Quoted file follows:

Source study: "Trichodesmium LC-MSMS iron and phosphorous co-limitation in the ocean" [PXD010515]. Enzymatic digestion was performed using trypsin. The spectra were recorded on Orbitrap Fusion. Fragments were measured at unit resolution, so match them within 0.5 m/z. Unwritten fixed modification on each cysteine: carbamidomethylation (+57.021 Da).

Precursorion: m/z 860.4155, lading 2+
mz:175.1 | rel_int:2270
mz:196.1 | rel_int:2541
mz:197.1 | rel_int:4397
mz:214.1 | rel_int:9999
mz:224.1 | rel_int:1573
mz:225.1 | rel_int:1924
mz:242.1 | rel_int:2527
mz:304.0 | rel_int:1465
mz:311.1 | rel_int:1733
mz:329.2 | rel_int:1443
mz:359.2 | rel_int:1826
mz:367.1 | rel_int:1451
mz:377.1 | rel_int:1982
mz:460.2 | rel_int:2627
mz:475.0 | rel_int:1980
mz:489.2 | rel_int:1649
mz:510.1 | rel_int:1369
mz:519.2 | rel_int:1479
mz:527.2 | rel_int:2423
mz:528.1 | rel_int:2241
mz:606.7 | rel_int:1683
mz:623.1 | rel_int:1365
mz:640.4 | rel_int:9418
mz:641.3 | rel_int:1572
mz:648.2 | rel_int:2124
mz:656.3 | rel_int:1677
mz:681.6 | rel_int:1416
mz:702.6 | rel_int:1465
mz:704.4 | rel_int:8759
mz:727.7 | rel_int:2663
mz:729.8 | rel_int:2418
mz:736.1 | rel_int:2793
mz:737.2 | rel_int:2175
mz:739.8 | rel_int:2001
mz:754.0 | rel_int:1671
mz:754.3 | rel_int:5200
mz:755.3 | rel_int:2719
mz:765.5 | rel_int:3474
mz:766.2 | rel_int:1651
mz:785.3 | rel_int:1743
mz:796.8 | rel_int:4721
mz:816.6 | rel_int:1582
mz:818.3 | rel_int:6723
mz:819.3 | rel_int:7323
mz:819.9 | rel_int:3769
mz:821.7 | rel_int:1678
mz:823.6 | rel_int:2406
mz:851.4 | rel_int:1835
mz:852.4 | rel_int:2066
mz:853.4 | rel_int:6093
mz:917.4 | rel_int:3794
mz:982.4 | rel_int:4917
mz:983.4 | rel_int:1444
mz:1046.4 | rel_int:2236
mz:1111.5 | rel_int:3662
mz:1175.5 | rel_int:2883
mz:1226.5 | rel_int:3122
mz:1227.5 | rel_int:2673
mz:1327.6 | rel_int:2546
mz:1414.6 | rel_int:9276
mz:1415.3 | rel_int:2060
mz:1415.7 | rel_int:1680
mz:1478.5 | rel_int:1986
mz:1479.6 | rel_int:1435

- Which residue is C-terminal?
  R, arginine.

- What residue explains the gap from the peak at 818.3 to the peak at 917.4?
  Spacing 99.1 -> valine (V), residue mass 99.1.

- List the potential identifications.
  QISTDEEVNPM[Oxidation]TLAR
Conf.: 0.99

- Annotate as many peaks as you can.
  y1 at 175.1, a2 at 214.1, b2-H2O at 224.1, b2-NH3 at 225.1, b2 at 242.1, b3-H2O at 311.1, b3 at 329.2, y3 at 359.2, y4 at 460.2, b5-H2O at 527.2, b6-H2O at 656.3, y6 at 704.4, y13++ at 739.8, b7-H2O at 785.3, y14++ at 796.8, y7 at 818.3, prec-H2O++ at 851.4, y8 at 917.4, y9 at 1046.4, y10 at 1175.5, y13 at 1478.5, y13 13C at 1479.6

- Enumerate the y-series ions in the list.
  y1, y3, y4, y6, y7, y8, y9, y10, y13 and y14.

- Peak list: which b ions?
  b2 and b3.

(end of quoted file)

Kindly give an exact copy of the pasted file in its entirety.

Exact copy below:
Source study: "Trichodesmium LC-MSMS iron and phosphorous co-limitation in the ocean" [PXD010515]. Enzymatic digestion was performed using trypsin. The spectra were recorded on Orbitrap Fusion. Fragments were measured at unit resolution, so match them within 0.5 m/z. Unwritten fixed modification on each cysteine: carbamidomethylation (+57.021 Da).

Precursorion: m/z 860.4155, lading 2+
mz:175.1 | rel_int:2270
mz:196.1 | rel_int:2541
mz:197.1 | rel_int:4397
mz:214.1 | rel_int:9999
mz:224.1 | rel_int:1573
mz:225.1 | rel_int:1924
mz:242.1 | rel_int:2527
mz:304.0 | rel_int:1465
mz:311.1 | rel_int:1733
mz:329.2 | rel_int:1443
mz:359.2 | rel_int:1826
mz:367.1 | rel_int:1451
mz:377.1 | rel_int:1982
mz:460.2 | rel_int:2627
mz:475.0 | rel_int:1980
mz:489.2 | rel_int:1649
mz:510.1 | rel_int:1369
mz:519.2 | rel_int:1479
mz:527.2 | rel_int:2423
mz:528.1 | rel_int:2241
mz:606.7 | rel_int:1683
mz:623.1 | rel_int:1365
mz:640.4 | rel_int:9418
mz:641.3 | rel_int:1572
mz:648.2 | rel_int:2124
mz:656.3 | rel_int:1677
mz:681.6 | rel_int:1416
mz:702.6 | rel_int:1465
mz:704.4 | rel_int:8759
mz:727.7 | rel_int:2663
mz:729.8 | rel_int:2418
mz:736.1 | rel_int:2793
mz:737.2 | rel_int:2175
mz:739.8 | rel_int:2001
mz:754.0 | rel_int:1671
mz:754.3 | rel_int:5200
mz:755.3 | rel_int:2719
mz:765.5 | rel_int:3474
mz:766.2 | rel_int:1651
mz:785.3 | rel_int:1743
mz:796.8 | rel_int:4721
mz:816.6 | rel_int:1582
mz:818.3 | rel_int:6723
mz:819.3 | rel_int:7323
mz:819.9 | rel_int:3769
mz:821.7 | rel_int:1678
mz:823.6 | rel_int:2406
mz:851.4 | rel_int:1835
mz:852.4 | rel_int:2066
mz:853.4 | rel_int:6093
mz:917.4 | rel_int:3794
mz:982.4 | rel_int:4917
mz:983.4 | rel_int:1444
mz:1046.4 | rel_int:2236
mz:1111.5 | rel_int:3662
mz:1175.5 | rel_int:2883
mz:1226.5 | rel_int:3122
mz:1227.5 | rel_int:2673
mz:1327.6 | rel_int:2546
mz:1414.6 | rel_int:9276
mz:1415.3 | rel_int:2060
mz:1415.7 | rel_int:1680
mz:1478.5 | rel_int:1986
mz:1479.6 | rel_int:1435

- Which residue is C-terminal?
  R, arginine.

- What residue explains the gap from the peak at 818.3 to the peak at 917.4?
  Spacing 99.1 -> valine (V), residue mass 99.1.

- List the potential identifications.
  QISTDEEVNPM[Oxidation]TLAR
Conf.: 0.99

- Annotate as many peaks as you can.
  y1 at 175.1, a2 at 214.1, b2-H2O at 224.1, b2-NH3 at 225.1, b2 at 242.1, b3-H2O at 311.1, b3 at 329.2, y3 at 359.2, y4 at 460.2, b5-H2O at 527.2, b6-H2O at 656.3, y6 at 704.4, y13++ at 739.8, b7-H2O at 785.3, y14++ at 796.8, y7 at 818.3, prec-H2O++ at 851.4, y8 at 917.4, y9 at 1046.4, y10 at 1175.5, y13 at 1478.5, y13 13C at 1479.6

- Enumerate the y-series ions in the list.
  y1, y3, y4, y6, y7, y8, y9, y10, y13 and y14.

- Peak list: which b ions?
  b2 and b3.